Online tax bad for commerce

The Detroit News

In the name of fairness, the Michigan Legislature passed a bill last week that would essentially impose a new tax on Michigan consumers who buy from online retailers or other out-of-state companies. Gov. Rick Snyder says he will sign the legislation.

Big box brick-and-mortar retailers are trying to level the playing field by forcing out-of-state retailers who compete for their business to become Michigan tax collectors.

The “Michigan Main Street Fairness Act” requires out-of-state stores to charge the 6 percent Michigan sales tax to customers if the store has some sort of a “nexus” to the state. That could mean anything from a warehouse or distribution center to working with an independent contractor in Michigan, and even advertisements or casual mentions of products from outsiders in the state of Michigan may count.

If the bills were more moderate in their approach, they might be palatable. But the bill that’s been passed is too broad and far-reaching, and stands to benefit just one kind of retailer at the expense of millions of dollars to Michigan consumers.

Brick-and-mortar retailers argue customers peruse their products in stores, but go online to actually buy the goods for a cheaper price. They say this steals tax revenue from Michigan and profits from them.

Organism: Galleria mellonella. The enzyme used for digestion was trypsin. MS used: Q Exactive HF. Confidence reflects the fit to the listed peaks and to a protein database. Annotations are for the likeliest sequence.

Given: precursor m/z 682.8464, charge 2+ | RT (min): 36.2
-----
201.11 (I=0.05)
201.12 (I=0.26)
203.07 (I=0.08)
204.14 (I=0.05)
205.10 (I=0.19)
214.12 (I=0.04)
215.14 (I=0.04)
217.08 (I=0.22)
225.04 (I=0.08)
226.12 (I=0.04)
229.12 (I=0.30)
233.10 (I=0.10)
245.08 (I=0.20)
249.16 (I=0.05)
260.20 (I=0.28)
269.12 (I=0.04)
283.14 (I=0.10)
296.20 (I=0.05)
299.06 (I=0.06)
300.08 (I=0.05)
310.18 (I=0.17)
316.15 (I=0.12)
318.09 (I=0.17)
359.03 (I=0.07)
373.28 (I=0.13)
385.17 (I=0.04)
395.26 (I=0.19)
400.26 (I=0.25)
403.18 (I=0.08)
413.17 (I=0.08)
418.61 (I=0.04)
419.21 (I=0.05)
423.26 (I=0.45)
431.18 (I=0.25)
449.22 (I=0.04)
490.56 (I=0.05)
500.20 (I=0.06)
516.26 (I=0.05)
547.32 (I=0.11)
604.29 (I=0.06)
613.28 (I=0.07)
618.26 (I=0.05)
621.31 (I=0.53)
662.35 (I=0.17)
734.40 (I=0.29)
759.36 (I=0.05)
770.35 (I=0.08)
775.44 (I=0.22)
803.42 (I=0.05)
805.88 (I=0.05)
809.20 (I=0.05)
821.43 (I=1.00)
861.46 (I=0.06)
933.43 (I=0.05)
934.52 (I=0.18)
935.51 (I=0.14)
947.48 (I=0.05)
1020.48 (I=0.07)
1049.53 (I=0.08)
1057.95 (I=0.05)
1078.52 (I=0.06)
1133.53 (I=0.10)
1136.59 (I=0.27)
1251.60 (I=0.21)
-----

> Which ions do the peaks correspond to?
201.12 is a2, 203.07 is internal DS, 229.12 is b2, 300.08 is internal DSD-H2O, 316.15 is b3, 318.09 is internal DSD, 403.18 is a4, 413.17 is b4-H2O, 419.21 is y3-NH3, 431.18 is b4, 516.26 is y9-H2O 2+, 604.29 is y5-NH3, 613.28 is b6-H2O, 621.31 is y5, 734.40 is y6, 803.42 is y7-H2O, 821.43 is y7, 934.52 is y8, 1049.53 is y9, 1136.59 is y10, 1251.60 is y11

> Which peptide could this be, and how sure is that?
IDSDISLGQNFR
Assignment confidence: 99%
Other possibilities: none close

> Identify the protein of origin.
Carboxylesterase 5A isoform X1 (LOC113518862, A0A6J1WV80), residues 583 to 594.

The real issue, however, is that there are two different business models.

Brick-and-mortar companies have to collect sales taxes on their goods, but offer customers products they can touch and see first, and immediately take home.

Online companies like Amazon.com or Overstock.com can often charge lower prices and don’t have to charge sales tax, but they don’t provide a physical store for customers, and any purchases have a shipping delay before they reach the customer.

Customers who buy online also pay shipping and handling fees that can add up to as much or more as traditional sales tax at a brick-and-mortar stores. The playing field is as level as it can be.

This legislation will discourage economic development by discouraging any large out-of-state company with online sales to avoid a physical investment in Michigan.

This bill, aimed at raising money to offset the loss of the sales tax on fuel, should be close followed and adjusted if it ends up hurting overall commerce.